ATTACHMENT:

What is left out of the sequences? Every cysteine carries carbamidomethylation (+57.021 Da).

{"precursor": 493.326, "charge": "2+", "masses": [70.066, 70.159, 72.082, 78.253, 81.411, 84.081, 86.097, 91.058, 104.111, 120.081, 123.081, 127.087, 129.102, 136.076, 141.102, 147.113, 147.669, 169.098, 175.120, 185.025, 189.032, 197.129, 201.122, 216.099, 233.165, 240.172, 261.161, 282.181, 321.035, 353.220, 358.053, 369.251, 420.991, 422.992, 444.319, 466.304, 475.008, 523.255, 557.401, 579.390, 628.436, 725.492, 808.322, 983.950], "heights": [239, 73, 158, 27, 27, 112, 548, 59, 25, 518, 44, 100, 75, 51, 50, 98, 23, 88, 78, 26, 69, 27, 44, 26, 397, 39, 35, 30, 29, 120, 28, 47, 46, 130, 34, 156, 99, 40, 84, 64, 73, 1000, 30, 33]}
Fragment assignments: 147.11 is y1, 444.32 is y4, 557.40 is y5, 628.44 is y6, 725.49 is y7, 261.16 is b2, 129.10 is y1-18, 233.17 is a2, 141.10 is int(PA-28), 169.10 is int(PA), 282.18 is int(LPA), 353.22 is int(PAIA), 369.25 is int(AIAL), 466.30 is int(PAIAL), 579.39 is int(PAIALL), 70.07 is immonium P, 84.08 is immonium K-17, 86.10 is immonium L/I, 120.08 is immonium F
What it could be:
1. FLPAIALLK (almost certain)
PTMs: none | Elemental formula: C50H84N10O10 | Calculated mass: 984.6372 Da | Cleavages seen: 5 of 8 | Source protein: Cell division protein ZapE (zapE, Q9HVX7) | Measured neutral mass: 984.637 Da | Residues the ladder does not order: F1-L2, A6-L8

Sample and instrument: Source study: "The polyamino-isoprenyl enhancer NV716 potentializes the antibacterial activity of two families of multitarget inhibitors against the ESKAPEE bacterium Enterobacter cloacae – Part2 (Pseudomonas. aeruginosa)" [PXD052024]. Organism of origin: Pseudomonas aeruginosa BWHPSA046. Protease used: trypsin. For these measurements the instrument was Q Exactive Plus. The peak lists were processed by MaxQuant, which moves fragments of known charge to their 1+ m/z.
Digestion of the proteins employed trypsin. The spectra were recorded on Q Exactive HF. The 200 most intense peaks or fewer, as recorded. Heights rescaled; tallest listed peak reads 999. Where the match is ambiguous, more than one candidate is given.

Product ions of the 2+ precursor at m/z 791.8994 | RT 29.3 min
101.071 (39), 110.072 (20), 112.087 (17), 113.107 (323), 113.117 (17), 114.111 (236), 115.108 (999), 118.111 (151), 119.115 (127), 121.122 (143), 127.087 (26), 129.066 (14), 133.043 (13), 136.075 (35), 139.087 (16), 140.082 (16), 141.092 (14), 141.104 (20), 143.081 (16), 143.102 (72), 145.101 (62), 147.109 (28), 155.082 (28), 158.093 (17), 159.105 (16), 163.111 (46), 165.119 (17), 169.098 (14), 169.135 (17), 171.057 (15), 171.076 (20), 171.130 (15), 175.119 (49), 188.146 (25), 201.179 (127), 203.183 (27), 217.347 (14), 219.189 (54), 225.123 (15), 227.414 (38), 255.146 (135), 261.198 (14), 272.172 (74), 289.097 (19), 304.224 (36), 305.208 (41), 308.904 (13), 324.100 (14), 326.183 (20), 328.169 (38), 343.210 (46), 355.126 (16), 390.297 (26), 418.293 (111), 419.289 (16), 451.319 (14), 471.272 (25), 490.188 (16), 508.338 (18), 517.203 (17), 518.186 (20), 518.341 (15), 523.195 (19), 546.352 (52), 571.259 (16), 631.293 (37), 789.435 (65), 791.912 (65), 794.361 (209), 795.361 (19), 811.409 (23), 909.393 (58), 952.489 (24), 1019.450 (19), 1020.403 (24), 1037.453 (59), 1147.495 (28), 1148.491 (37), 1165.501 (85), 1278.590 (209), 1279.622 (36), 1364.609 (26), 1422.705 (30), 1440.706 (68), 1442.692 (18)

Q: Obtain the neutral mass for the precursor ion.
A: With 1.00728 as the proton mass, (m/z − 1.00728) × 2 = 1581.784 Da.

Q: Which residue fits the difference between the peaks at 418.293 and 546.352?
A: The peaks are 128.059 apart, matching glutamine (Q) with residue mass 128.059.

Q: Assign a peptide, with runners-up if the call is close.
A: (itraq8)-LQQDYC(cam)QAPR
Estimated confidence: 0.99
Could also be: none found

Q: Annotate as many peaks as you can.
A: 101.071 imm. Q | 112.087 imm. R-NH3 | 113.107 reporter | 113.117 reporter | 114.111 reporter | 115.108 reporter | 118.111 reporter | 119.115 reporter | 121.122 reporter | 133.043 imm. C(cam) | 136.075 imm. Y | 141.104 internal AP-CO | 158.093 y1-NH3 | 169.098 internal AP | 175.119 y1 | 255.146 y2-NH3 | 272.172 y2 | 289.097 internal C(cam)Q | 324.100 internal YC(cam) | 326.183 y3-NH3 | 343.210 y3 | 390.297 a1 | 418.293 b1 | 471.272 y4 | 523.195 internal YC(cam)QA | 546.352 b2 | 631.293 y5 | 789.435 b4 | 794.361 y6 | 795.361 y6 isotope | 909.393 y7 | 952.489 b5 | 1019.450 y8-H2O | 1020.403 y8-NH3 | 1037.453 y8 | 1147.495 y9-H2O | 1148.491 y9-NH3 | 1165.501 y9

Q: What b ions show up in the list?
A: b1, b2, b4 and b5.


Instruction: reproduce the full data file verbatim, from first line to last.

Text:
What is left out of the sequences? Every cysteine carries carbamidomethylation (+57.021 Da).

{"precursor": 493.326, "charge": "2+", "masses": [70.066, 70.159, 72.082, 78.253, 81.411, 84.081, 86.097, 91.058, 104.111, 120.081, 123.081, 127.087, 129.102, 136.076, 141.102, 147.113, 147.669, 169.098, 175.120, 185.025, 189.032, 197.129, 201.122, 216.099, 233.165, 240.172, 261.161, 282.181, 321.035, 353.220, 358.053, 369.251, 420.991, 422.992, 444.319, 466.304, 475.008, 523.255, 557.401, 579.390, 628.436, 725.492, 808.322, 983.950], "heights": [239, 73, 158, 27, 27, 112, 548, 59, 25, 518, 44, 100, 75, 51, 50, 98, 23, 88, 78, 26, 69, 27, 44, 26, 397, 39, 35, 30, 29, 120, 28, 47, 46, 130, 34, 156, 99, 40, 84, 64, 73, 1000, 30, 33]}
Fragment assignments: 147.11 is y1, 444.32 is y4, 557.40 is y5, 628.44 is y6, 725.49 is y7, 261.16 is b2, 129.10 is y1-18, 233.17 is a2, 141.10 is int(PA-28), 169.10 is int(PA), 282.18 is int(LPA), 353.22 is int(PAIA), 369.25 is int(AIAL), 466.30 is int(PAIAL), 579.39 is int(PAIALL), 70.07 is immonium P, 84.08 is immonium K-17, 86.10 is immonium L/I, 120.08 is immonium F
What it could be:
1. FLPAIALLK (almost certain)
PTMs: none | Elemental formula: C50H84N10O10 | Calculated mass: 984.6372 Da | Cleavages seen: 5 of 8 | Source protein: Cell division protein ZapE (zapE, Q9HVX7) | Measured neutral mass: 984.637 Da | Residues the ladder does not order: F1-L2, A6-L8

Sample and instrument: Source study: "The polyamino-isoprenyl enhancer NV716 potentializes the antibacterial activity of two families of multitarget inhibitors against the ESKAPEE bacterium Enterobacter cloacae – Part2 (Pseudomonas. aeruginosa)" [PXD052024]. Organism of origin: Pseudomonas aeruginosa BWHPSA046. Protease used: trypsin. For these measurements the instrument was Q Exactive Plus. The peak lists were processed by MaxQuant, which moves fragments of known charge to their 1+ m/z.
Digestion of the proteins employed trypsin. The spectra were recorded on Q Exactive HF. The 200 most intense peaks or fewer, as recorded. Heights rescaled; tallest listed peak reads 999. Where the match is ambiguous, more than one candidate is given.

Product ions of the 2+ precursor at m/z 791.8994 | RT 29.3 min
101.071 (39), 110.072 (20), 112.087 (17), 113.107 (323), 113.117 (17), 114.111 (236), 115.108 (999), 118.111 (151), 119.115 (127), 121.122 (143), 127.087 (26), 129.066 (14), 133.043 (13), 136.075 (35), 139.087 (16), 140.082 (16), 141.092 (14), 141.104 (20), 143.081 (16), 143.102 (72), 145.101 (62), 147.109 (28), 155.082 (28), 158.093 (17), 159.105 (16), 163.111 (46), 165.119 (17), 169.098 (14), 169.135 (17), 171.057 (15), 171.076 (20), 171.130 (15), 175.119 (49), 188.146 (25), 201.179 (127), 203.183 (27), 217.347 (14), 219.189 (54), 225.123 (15), 227.414 (38), 255.146 (135), 261.198 (14), 272.172 (74), 289.097 (19), 304.224 (36), 305.208 (41), 308.904 (13), 324.100 (14), 326.183 (20), 328.169 (38), 343.210 (46), 355.126 (16), 390.297 (26), 418.293 (111), 419.289 (16), 451.319 (14), 471.272 (25), 490.188 (16), 508.338 (18), 517.203 (17), 518.186 (20), 518.341 (15), 523.195 (19), 546.352 (52), 571.259 (16), 631.293 (37), 789.435 (65), 791.912 (65), 794.361 (209), 795.361 (19), 811.409 (23), 909.393 (58), 952.489 (24), 1019.450 (19), 1020.403 (24), 1037.453 (59), 1147.495 (28), 1148.491 (37), 1165.501 (85), 1278.590 (209), 1279.622 (36), 1364.609 (26), 1422.705 (30), 1440.706 (68), 1442.692 (18)

Q: Obtain the neutral mass for the precursor ion.
A: With 1.00728 as the proton mass, (m/z − 1.00728) × 2 = 1581.784 Da.

Q: Which residue fits the difference between the peaks at 418.293 and 546.352?
A: The peaks are 128.059 apart, matching glutamine (Q) with residue mass 128.059.

Q: Assign a peptide, with runners-up if the call is close.
A: (itraq8)-LQQDYC(cam)QAPR
Estimated confidence: 0.99
Could also be: none found

Q: Annotate as many peaks as you can.
A: 101.071 imm. Q | 112.087 imm. R-NH3 | 113.107 reporter | 113.117 reporter | 114.111 reporter | 115.108 reporter | 118.111 reporter | 119.115 reporter | 121.122 reporter | 133.043 imm. C(cam) | 136.075 imm. Y | 141.104 internal AP-CO | 158.093 y1-NH3 | 169.098 internal AP | 175.119 y1 | 255.146 y2-NH3 | 272.172 y2 | 289.097 internal C(cam)Q | 324.100 internal YC(cam) | 326.183 y3-NH3 | 343.210 y3 | 390.297 a1 | 418.293 b1 | 471.272 y4 | 523.195 internal YC(cam)QA | 546.352 b2 | 631.293 y5 | 789.435 b4 | 794.361 y6 | 795.361 y6 isotope | 909.393 y7 | 952.489 b5 | 1019.450 y8-H2O | 1020.403 y8-NH3 | 1037.453 y8 | 1147.495 y9-H2O | 1148.491 y9-NH3 | 1165.501 y9

Q: What b ions show up in the list?
A: b1, b2, b4 and b5.